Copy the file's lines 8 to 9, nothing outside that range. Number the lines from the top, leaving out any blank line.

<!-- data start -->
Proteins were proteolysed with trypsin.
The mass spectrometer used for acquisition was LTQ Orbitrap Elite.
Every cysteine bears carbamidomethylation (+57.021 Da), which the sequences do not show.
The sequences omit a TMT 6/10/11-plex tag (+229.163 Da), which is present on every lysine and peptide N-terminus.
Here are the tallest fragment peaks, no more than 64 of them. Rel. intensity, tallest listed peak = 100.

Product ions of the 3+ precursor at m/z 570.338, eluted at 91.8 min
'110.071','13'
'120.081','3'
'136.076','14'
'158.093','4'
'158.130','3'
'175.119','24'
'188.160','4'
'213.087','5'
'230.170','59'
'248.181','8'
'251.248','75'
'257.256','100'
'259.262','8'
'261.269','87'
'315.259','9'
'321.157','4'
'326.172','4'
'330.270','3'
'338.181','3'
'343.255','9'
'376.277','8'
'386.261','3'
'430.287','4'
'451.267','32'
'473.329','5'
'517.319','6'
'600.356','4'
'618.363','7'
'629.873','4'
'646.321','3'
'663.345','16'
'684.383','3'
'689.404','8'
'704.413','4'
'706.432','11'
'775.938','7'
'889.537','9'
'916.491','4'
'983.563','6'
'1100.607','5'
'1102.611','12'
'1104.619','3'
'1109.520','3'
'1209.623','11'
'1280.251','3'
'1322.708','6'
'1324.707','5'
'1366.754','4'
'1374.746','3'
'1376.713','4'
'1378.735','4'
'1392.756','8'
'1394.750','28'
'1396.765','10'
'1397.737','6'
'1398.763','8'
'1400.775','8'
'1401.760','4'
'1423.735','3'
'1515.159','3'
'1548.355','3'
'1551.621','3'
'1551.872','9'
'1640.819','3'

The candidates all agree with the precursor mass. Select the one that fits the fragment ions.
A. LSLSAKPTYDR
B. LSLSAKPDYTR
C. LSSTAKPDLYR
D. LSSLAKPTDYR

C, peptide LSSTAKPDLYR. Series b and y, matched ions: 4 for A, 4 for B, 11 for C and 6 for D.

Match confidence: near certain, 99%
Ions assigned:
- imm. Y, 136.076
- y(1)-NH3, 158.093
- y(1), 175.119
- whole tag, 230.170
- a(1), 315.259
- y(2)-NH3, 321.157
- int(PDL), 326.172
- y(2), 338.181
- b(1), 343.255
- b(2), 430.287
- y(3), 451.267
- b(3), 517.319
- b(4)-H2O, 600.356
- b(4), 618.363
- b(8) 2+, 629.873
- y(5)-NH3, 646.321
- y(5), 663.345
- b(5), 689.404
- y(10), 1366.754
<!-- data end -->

'120.081','3'
'136.076','14'